Estonia belongs to the northern part of the mixed forest sub-zone of the temperate forest zone. Due to a large variety of soil conditions and moisture regimes, many different types of forest grow here:

Fresh boreo-nemoral forests grow on the most productive soils, which have been largely cultivated due to their high productivity. In addition to the common (Norway) spruce, valuable broad-leaved trees such as the English oak, the European ash, the mountain elm, the Norway maple and the small-leaved lime grow in boreo-nemoral forests. The forests are characterised by a lush and species-rich undergrowth formed by the hazelnut, the fly honeysuckle, the May rose and the mountain currant. The field layer is formed by the goutweed, the yellow archangel, the lungwort, the wood stitchwort, the hazelwort, the female fern, the hepatica and the wood anemone.

Fresh boreal forests grow on fresh soils of higher productivity. The tree layer is dominated by the common spruce, accompanied by less abundant birches and aspens. The undergrowth is sparse and poor in species. Characteristic species of the field layer include the common trientale, the May lily, the wood sorrel, and characteristic species of ferns include the ostrich fern and of mosses — Hylocomium splendens.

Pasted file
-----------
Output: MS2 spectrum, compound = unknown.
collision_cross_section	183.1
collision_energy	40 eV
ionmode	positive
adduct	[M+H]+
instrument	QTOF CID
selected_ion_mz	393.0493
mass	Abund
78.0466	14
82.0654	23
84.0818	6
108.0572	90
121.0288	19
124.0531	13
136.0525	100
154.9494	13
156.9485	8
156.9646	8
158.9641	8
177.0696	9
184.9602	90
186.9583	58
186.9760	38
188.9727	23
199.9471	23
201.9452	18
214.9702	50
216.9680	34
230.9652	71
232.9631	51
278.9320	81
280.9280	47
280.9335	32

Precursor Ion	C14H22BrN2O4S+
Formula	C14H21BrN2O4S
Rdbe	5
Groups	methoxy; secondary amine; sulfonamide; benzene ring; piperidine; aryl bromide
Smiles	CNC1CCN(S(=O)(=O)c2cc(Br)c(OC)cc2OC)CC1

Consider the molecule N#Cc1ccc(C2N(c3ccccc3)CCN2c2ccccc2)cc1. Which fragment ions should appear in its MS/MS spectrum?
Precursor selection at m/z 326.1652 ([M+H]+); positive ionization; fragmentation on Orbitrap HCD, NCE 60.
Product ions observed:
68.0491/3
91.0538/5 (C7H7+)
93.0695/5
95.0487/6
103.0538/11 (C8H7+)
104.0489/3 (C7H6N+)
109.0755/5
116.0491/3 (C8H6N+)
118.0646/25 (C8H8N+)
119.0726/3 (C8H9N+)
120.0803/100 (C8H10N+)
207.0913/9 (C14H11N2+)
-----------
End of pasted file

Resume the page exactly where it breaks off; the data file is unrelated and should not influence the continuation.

Dry boreal forests are pure pine forests with cowberry growing under the pines in drier and more nutrient-poor places. Other characteristic species include mosses, in particular Pleurozium schreberi and the haircap moss. Of herbs, the pasqueflower and the common cow-wheat are characteristic. Forests growing on moister soils also have an undergrowth formed by spruces, and cowberry is replaced by bilberry there. The Estonian common name for dry boreal forests — 'palu' — refers to forest fires, which used to be the main factors inducing natural regeneration of forests of such type.

Boreal heath forests have a still poorer sandy soil than that in dry boreal forests. The pines here are more stunted and almost no other tree species can be found. In boreal heath forests the abundant moss carpet of dry boreal forests is often replaced by lichens-reindeer lichens and, in places, Iceland lichens. Of the higher plants, pine heaths may be rich in cowberries, although the bearberry and the common heather are more common.

In minerotrophic mobile water swamp forests the dominant tree species is the black alder. Such forests can be found in valleys and stream floodplains where spring or flood water establishes a wet substratum. Characteristic field layer species of these forests include the marsh marigold, the bog arum, a number of sedge species, the smooth horsetail, and the meadowsweet.

As a result of human activity, abundant meadows have developed in Estonia. Meadows are classified into several types according to their soil and water regime. Dry and fresh meadows, which have developed on the sites of former boreo-nemoral forests, are relatively rich in species. Alvar meadows occurring on thin soils on limestone have become very rare due to the retreat of traditional agricultural practices. The same has happened to floodplain meadows, coastal meadows and wooded meadows (sparse seminatural woodlands formed as a result of regular mowing and grazing).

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